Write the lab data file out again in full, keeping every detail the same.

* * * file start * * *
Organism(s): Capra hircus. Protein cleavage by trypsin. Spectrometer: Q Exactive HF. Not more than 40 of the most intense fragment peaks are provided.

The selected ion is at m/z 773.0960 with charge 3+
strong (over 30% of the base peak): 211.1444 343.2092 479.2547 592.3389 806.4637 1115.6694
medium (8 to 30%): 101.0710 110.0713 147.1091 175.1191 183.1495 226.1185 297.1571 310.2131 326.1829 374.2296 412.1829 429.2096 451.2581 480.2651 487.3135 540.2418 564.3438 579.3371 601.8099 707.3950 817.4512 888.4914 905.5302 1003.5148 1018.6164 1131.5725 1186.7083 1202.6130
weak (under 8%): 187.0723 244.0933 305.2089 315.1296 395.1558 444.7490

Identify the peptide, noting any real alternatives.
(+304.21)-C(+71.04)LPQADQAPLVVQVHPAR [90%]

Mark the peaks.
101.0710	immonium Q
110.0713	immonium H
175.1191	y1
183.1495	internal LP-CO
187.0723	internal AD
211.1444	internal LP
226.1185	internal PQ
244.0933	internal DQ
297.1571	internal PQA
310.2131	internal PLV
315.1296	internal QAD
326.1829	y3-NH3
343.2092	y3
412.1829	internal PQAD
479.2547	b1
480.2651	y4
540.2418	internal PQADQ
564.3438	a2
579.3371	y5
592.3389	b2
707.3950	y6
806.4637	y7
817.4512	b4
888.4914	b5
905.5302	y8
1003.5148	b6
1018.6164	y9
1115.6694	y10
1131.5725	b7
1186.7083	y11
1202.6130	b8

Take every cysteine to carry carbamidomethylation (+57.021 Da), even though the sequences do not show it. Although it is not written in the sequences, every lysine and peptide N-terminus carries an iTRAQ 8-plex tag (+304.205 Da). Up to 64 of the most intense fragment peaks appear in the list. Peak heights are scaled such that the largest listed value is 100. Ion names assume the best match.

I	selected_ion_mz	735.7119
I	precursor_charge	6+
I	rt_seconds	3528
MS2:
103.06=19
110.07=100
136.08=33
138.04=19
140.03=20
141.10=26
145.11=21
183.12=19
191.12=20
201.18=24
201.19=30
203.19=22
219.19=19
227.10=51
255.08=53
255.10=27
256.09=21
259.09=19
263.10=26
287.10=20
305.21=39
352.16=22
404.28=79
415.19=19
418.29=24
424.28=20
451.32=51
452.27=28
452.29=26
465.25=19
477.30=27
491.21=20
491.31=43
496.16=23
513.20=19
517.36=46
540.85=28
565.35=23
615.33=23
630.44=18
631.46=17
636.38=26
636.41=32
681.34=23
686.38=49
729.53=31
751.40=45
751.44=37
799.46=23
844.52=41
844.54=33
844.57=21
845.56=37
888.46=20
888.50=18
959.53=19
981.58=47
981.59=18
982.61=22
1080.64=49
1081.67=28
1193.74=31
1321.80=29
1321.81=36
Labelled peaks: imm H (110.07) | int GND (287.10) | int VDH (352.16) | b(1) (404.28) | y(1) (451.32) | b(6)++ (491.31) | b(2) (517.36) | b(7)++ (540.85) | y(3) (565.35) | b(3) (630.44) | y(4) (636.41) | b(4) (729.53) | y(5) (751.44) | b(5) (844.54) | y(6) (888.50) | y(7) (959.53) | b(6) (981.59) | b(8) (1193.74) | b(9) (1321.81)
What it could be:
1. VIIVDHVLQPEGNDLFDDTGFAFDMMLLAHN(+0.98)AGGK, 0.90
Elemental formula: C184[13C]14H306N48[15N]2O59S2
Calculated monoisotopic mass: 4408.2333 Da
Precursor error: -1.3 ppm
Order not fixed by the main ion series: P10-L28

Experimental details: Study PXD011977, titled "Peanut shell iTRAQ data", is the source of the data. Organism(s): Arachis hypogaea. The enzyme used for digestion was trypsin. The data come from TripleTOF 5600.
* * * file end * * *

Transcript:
Organism(s): Capra hircus. Protein cleavage by trypsin. Spectrometer: Q Exactive HF. Not more than 40 of the most intense fragment peaks are provided.

The selected ion is at m/z 773.0960 with charge 3+
strong (over 30% of the base peak): 211.1444 343.2092 479.2547 592.3389 806.4637 1115.6694
medium (8 to 30%): 101.0710 110.0713 147.1091 175.1191 183.1495 226.1185 297.1571 310.2131 326.1829 374.2296 412.1829 429.2096 451.2581 480.2651 487.3135 540.2418 564.3438 579.3371 601.8099 707.3950 817.4512 888.4914 905.5302 1003.5148 1018.6164 1131.5725 1186.7083 1202.6130
weak (under 8%): 187.0723 244.0933 305.2089 315.1296 395.1558 444.7490

Identify the peptide, noting any real alternatives.
(+304.21)-C(+71.04)LPQADQAPLVVQVHPAR [90%]

Mark the peaks.
101.0710	immonium Q
110.0713	immonium H
175.1191	y1
183.1495	internal LP-CO
187.0723	internal AD
211.1444	internal LP
226.1185	internal PQ
244.0933	internal DQ
297.1571	internal PQA
310.2131	internal PLV
315.1296	internal QAD
326.1829	y3-NH3
343.2092	y3
412.1829	internal PQAD
479.2547	b1
480.2651	y4
540.2418	internal PQADQ
564.3438	a2
579.3371	y5
592.3389	b2
707.3950	y6
806.4637	y7
817.4512	b4
888.4914	b5
905.5302	y8
1003.5148	b6
1018.6164	y9
1115.6694	y10
1131.5725	b7
1186.7083	y11
1202.6130	b8

Take every cysteine to carry carbamidomethylation (+57.021 Da), even though the sequences do not show it. Although it is not written in the sequences, every lysine and peptide N-terminus carries an iTRAQ 8-plex tag (+304.205 Da). Up to 64 of the most intense fragment peaks appear in the list. Peak heights are scaled such that the largest listed value is 100. Ion names assume the best match.

I	selected_ion_mz	735.7119
I	precursor_charge	6+
I	rt_seconds	3528
MS2:
103.06=19
110.07=100
136.08=33
138.04=19
140.03=20
141.10=26
145.11=21
183.12=19
191.12=20
201.18=24
201.19=30
203.19=22
219.19=19
227.10=51
255.08=53
255.10=27
256.09=21
259.09=19
263.10=26
287.10=20
305.21=39
352.16=22
404.28=79
415.19=19
418.29=24
424.28=20
451.32=51
452.27=28
452.29=26
465.25=19
477.30=27
491.21=20
491.31=43
496.16=23
513.20=19
517.36=46
540.85=28
565.35=23
615.33=23
630.44=18
631.46=17
636.38=26
636.41=32
681.34=23
686.38=49
729.53=31
751.40=45
751.44=37
799.46=23
844.52=41
844.54=33
844.57=21
845.56=37
888.46=20
888.50=18
959.53=19
981.58=47
981.59=18
982.61=22
1080.64=49
1081.67=28
1193.74=31
1321.80=29
1321.81=36
Labelled peaks: imm H (110.07) | int GND (287.10) | int VDH (352.16) | b(1) (404.28) | y(1) (451.32) | b(6)++ (491.31) | b(2) (517.36) | b(7)++ (540.85) | y(3) (565.35) | b(3) (630.44) | y(4) (636.41) | b(4) (729.53) | y(5) (751.44) | b(5) (844.54) | y(6) (888.50) | y(7) (959.53) | b(6) (981.59) | b(8) (1193.74) | b(9) (1321.81)
What it could be:
1. VIIVDHVLQPEGNDLFDDTGFAFDMMLLAHN(+0.98)AGGK, 0.90
Elemental formula: C184[13C]14H306N48[15N]2O59S2
Calculated monoisotopic mass: 4408.2333 Da
Precursor error: -1.3 ppm
Order not fixed by the main ion series: P10-L28

Experimental details: Study PXD011977, titled "Peanut shell iTRAQ data", is the source of the data. Organism(s): Arachis hypogaea. The enzyme used for digestion was trypsin. The data come from TripleTOF 5600.